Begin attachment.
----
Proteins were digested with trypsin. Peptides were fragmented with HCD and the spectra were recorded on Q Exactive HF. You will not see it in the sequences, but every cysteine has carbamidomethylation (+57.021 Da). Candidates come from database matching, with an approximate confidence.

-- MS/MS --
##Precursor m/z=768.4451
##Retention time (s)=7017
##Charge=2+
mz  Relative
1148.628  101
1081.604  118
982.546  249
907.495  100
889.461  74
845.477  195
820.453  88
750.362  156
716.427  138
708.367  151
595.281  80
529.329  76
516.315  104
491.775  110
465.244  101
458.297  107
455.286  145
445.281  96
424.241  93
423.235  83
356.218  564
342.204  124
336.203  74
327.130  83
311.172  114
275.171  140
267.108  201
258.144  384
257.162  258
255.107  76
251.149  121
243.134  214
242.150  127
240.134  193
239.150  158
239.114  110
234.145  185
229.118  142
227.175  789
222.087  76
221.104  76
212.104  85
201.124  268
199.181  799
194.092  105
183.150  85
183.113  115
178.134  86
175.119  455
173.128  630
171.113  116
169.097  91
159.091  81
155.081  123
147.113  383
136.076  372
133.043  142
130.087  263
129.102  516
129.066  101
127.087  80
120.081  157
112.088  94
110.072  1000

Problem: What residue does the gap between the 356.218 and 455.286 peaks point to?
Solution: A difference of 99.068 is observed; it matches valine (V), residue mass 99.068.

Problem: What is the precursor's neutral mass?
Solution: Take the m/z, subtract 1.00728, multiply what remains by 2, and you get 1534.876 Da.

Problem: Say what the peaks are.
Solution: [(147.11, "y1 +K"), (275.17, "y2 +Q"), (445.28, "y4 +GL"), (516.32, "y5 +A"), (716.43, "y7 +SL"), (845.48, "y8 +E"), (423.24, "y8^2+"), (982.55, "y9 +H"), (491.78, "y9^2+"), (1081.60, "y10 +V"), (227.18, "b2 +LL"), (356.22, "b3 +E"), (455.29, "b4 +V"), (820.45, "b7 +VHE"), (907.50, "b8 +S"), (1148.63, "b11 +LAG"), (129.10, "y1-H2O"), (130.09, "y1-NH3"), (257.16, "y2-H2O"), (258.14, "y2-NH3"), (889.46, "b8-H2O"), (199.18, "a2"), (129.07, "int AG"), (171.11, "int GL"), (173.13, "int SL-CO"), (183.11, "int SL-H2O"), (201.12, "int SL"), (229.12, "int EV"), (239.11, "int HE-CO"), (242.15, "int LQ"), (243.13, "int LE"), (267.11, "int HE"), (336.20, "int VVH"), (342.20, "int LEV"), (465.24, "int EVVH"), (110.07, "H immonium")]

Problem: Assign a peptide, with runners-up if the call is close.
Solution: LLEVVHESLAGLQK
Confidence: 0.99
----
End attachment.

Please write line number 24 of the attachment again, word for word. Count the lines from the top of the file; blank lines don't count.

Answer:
445.281  96